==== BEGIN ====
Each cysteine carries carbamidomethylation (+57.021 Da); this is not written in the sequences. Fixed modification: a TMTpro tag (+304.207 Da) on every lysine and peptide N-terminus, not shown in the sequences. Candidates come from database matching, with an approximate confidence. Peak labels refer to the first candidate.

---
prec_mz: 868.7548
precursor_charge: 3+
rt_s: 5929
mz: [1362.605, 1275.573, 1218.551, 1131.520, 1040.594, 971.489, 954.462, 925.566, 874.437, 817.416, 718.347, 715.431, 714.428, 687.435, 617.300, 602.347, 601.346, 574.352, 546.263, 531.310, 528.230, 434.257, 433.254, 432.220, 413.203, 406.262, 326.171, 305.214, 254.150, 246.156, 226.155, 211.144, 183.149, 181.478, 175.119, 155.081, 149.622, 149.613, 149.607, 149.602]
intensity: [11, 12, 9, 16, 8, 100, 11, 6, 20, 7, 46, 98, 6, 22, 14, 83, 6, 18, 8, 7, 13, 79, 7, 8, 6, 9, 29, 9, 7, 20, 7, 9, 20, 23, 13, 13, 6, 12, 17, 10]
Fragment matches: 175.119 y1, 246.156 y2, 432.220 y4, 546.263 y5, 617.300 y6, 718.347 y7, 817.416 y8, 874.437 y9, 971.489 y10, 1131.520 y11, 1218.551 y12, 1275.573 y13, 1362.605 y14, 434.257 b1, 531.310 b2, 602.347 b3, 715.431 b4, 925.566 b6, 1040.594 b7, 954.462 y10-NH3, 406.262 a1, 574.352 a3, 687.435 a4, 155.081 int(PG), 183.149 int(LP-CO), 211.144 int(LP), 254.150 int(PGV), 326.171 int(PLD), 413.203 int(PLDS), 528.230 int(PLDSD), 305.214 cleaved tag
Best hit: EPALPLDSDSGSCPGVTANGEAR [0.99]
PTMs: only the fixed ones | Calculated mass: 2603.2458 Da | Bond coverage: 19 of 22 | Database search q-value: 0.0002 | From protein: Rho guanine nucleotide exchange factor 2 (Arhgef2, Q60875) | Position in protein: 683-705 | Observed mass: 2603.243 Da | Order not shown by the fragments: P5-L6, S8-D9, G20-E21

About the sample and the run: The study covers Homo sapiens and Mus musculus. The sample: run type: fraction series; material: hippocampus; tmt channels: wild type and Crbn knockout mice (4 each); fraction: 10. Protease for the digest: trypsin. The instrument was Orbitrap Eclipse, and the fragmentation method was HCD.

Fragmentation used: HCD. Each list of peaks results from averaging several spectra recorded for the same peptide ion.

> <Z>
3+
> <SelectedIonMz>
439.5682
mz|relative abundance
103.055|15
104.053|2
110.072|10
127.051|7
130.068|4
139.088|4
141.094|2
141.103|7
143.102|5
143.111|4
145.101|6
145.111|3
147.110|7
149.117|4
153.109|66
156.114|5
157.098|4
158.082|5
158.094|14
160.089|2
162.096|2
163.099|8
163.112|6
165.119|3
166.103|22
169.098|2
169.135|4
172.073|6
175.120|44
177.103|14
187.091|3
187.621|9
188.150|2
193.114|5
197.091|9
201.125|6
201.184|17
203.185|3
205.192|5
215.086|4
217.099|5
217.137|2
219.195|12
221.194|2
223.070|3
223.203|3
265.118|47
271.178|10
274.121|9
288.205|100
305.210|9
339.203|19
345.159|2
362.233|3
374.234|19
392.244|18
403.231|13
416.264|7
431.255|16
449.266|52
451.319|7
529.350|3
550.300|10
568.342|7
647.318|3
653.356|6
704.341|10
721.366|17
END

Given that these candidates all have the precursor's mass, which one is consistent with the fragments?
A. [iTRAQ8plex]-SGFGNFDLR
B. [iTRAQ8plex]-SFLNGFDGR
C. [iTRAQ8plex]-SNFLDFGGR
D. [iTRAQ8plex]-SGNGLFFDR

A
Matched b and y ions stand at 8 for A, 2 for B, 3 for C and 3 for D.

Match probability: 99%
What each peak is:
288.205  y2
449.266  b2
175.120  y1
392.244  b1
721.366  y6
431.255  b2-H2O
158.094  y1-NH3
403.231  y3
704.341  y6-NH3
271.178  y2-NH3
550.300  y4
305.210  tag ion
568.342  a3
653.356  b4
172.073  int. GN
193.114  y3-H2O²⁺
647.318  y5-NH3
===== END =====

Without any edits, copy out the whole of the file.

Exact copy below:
Each cysteine carries carbamidomethylation (+57.021 Da); this is not written in the sequences. Fixed modification: a TMTpro tag (+304.207 Da) on every lysine and peptide N-terminus, not shown in the sequences. Candidates come from database matching, with an approximate confidence. Peak labels refer to the first candidate.

---
prec_mz: 868.7548
precursor_charge: 3+
rt_s: 5929
mz: [1362.605, 1275.573, 1218.551, 1131.520, 1040.594, 971.489, 954.462, 925.566, 874.437, 817.416, 718.347, 715.431, 714.428, 687.435, 617.300, 602.347, 601.346, 574.352, 546.263, 531.310, 528.230, 434.257, 433.254, 432.220, 413.203, 406.262, 326.171, 305.214, 254.150, 246.156, 226.155, 211.144, 183.149, 181.478, 175.119, 155.081, 149.622, 149.613, 149.607, 149.602]
intensity: [11, 12, 9, 16, 8, 100, 11, 6, 20, 7, 46, 98, 6, 22, 14, 83, 6, 18, 8, 7, 13, 79, 7, 8, 6, 9, 29, 9, 7, 20, 7, 9, 20, 23, 13, 13, 6, 12, 17, 10]
Fragment matches: 175.119 y1, 246.156 y2, 432.220 y4, 546.263 y5, 617.300 y6, 718.347 y7, 817.416 y8, 874.437 y9, 971.489 y10, 1131.520 y11, 1218.551 y12, 1275.573 y13, 1362.605 y14, 434.257 b1, 531.310 b2, 602.347 b3, 715.431 b4, 925.566 b6, 1040.594 b7, 954.462 y10-NH3, 406.262 a1, 574.352 a3, 687.435 a4, 155.081 int(PG), 183.149 int(LP-CO), 211.144 int(LP), 254.150 int(PGV), 326.171 int(PLD), 413.203 int(PLDS), 528.230 int(PLDSD), 305.214 cleaved tag
Best hit: EPALPLDSDSGSCPGVTANGEAR [0.99]
PTMs: only the fixed ones | Calculated mass: 2603.2458 Da | Bond coverage: 19 of 22 | Database search q-value: 0.0002 | From protein: Rho guanine nucleotide exchange factor 2 (Arhgef2, Q60875) | Position in protein: 683-705 | Observed mass: 2603.243 Da | Order not shown by the fragments: P5-L6, S8-D9, G20-E21

About the sample and the run: The study covers Homo sapiens and Mus musculus. The sample: run type: fraction series; material: hippocampus; tmt channels: wild type and Crbn knockout mice (4 each); fraction: 10. Protease for the digest: trypsin. The instrument was Orbitrap Eclipse, and the fragmentation method was HCD.

Fragmentation used: HCD. Each list of peaks results from averaging several spectra recorded for the same peptide ion.

> <Z>
3+
> <SelectedIonMz>
439.5682
mz|relative abundance
103.055|15
104.053|2
110.072|10
127.051|7
130.068|4
139.088|4
141.094|2
141.103|7
143.102|5
143.111|4
145.101|6
145.111|3
147.110|7
149.117|4
153.109|66
156.114|5
157.098|4
158.082|5
158.094|14
160.089|2
162.096|2
163.099|8
163.112|6
165.119|3
166.103|22
169.098|2
169.135|4
172.073|6
175.120|44
177.103|14
187.091|3
187.621|9
188.150|2
193.114|5
197.091|9
201.125|6
201.184|17
203.185|3
205.192|5
215.086|4
217.099|5
217.137|2
219.195|12
221.194|2
223.070|3
223.203|3
265.118|47
271.178|10
274.121|9
288.205|100
305.210|9
339.203|19
345.159|2
362.233|3
374.234|19
392.244|18
403.231|13
416.264|7
431.255|16
449.266|52
451.319|7
529.350|3
550.300|10
568.342|7
647.318|3
653.356|6
704.341|10
721.366|17
END

Given that these candidates all have the precursor's mass, which one is consistent with the fragments?
A. [iTRAQ8plex]-SGFGNFDLR
B. [iTRAQ8plex]-SFLNGFDGR
C. [iTRAQ8plex]-SNFLDFGGR
D. [iTRAQ8plex]-SGNGLFFDR

A
Matched b and y ions stand at 8 for A, 2 for B, 3 for C and 3 for D.

Match probability: 99%
What each peak is:
288.205  y2
449.266  b2
175.120  y1
392.244  b1
721.366  y6
431.255  b2-H2O
158.094  y1-NH3
403.231  y3
704.341  y6-NH3
271.178  y2-NH3
550.300  y4
305.210  tag ion
568.342  a3
653.356  b4
172.073  int. GN
193.114  y3-H2O²⁺
647.318  y5-NH3